February 20th, 2006

The Premiere OnLine Magazine for the Fly Fishing Enthusiast.
This is where our readers tell their stories . . .

Bamboo, Brookies and an Antique Stream
By Rob Jagodzinski, Irvington, NY

I'd like to think I own the river.

It begins as a dozen spring seeps that trickle from ledges far up the highest slopes of the Catskills.

The seeps weave together into a stream that threads through deep woods and plunges over moss-backed boulders until it reaches a narrow valley.

The emerald torrent loses a bit of steam as it pours down the valley, slowing into occasional glides, dark undercuts and rare, chest-deep pools.

Big hemlocks lean over the water, throwing black shadows, helping the river stay cool even on the hottest August days.

Wild brook trout, most of them no longer than your hand, but a few an honest 12 inches or so, dart across the shoals and hover in the depths. Each fall, a few big browns and land-locked salmon follow the stream up from a reservoir miles below. They take refuge in the deepest pools, and some of them spawn before returning to the reservoir before winter's arrival.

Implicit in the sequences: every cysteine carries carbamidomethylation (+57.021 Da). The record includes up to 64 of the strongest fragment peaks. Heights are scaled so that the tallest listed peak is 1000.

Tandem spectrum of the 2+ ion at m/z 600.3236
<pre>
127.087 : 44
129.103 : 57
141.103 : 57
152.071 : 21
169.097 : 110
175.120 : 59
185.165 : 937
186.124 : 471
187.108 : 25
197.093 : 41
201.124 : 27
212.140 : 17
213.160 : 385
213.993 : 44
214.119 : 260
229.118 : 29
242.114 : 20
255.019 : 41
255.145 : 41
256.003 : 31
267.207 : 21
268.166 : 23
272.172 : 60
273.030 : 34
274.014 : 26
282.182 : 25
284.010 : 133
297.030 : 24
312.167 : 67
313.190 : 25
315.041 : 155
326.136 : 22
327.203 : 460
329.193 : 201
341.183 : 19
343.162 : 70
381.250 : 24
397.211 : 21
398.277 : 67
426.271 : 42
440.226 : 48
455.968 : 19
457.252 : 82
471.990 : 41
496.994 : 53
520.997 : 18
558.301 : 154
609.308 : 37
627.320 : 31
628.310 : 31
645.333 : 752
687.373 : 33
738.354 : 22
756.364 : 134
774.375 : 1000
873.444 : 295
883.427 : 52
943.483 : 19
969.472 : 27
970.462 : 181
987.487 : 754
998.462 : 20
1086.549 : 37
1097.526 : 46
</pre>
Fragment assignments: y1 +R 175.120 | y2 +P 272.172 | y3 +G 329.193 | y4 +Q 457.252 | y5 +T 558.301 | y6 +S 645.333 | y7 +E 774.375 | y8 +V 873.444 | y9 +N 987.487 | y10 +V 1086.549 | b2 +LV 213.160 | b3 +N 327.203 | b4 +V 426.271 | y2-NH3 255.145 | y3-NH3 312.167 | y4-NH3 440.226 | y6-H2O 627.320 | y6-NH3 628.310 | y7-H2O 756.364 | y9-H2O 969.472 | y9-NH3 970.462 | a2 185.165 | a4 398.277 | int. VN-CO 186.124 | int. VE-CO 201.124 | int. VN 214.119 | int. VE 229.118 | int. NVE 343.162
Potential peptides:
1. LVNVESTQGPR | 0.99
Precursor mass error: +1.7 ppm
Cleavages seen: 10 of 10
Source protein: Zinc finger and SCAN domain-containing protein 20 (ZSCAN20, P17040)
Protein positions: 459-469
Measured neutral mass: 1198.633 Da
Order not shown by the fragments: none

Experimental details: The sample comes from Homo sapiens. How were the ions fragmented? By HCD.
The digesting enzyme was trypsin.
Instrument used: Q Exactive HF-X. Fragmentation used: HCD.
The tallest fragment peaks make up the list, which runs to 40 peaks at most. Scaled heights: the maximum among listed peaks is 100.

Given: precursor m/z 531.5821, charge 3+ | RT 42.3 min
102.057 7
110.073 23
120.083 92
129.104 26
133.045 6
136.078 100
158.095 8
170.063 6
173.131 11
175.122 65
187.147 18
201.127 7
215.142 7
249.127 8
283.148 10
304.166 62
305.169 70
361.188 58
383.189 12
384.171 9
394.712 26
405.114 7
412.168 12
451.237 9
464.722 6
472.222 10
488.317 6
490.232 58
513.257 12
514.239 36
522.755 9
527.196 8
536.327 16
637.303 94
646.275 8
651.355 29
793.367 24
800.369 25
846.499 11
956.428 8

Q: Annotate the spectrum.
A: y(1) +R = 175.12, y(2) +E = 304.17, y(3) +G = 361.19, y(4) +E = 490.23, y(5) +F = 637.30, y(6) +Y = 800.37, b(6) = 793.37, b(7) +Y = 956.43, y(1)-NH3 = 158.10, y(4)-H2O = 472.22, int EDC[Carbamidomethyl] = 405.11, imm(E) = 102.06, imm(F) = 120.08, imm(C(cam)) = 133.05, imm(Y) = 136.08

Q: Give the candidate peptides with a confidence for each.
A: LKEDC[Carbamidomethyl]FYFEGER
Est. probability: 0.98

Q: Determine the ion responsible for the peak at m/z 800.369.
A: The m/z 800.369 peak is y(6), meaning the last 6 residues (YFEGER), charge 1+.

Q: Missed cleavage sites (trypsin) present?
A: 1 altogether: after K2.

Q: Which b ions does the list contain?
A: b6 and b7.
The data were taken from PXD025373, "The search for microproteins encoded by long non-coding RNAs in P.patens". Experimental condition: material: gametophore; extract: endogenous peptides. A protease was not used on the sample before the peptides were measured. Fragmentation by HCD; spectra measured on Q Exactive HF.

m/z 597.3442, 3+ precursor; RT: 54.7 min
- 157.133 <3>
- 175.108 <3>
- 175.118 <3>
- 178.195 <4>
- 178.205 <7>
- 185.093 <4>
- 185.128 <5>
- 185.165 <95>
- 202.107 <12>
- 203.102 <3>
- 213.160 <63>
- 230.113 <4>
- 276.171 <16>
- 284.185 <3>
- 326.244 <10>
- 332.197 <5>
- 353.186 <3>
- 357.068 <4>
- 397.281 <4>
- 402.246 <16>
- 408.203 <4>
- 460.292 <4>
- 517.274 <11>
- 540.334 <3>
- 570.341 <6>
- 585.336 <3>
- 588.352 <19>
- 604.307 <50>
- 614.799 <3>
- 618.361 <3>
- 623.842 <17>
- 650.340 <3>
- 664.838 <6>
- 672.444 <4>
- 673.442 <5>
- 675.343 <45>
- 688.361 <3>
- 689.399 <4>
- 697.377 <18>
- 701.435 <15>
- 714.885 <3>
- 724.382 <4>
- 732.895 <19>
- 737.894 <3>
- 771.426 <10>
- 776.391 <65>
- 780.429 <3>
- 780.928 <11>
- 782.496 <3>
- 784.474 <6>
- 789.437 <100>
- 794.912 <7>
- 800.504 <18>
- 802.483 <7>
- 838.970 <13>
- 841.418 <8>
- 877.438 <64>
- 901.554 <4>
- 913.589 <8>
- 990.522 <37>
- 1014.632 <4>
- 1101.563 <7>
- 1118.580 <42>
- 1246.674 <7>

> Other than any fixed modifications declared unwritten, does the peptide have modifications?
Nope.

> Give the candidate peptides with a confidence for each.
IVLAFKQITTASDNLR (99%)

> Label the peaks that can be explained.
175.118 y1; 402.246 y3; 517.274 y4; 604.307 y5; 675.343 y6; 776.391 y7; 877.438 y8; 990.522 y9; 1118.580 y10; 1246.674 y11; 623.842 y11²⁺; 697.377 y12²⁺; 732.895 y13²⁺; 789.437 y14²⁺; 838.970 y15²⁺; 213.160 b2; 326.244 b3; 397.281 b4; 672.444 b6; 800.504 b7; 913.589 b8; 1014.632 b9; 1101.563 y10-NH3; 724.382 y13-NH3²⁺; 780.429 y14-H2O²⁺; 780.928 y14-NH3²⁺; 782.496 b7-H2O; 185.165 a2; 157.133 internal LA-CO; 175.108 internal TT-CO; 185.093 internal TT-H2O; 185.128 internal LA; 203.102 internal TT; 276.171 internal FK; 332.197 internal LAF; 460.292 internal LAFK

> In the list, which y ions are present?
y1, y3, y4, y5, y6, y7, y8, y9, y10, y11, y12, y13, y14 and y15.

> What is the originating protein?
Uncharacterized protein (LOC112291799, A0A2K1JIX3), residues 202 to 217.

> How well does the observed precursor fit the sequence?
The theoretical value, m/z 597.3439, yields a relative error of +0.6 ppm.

The trout and salmon, some sculpins, frogs, caddis and mayflies, mink, deer and an infrequent bear or two own the river and woods. Technically, a conservation society also lays claim to several miles of it.

But I'd like to believe it's mine.

Of course, I'd also like to believe acid runoff doesn't leach into the stream, a road doesn't run parallel to it for a ways and no one else fishes it.

But despite the acidity, the stream's spooky trout somehow hold on. The dirt road carries little traffic and often wanders away from the river before it dead-ends at a trailhead. And if I come here on a weekday, I seldom if ever have to share the water with another flyfisher.

So on warm summer mornings in midweek, I make the ritual two-hour drive to the river, and I stand on the edges of misty pools and drift little Catskill dry flies down through the eddies and slicks. The hush of rushing water fills my ears, the damp scent of sweetfern and pine fills my lungs. And for awhile, the stream is mine.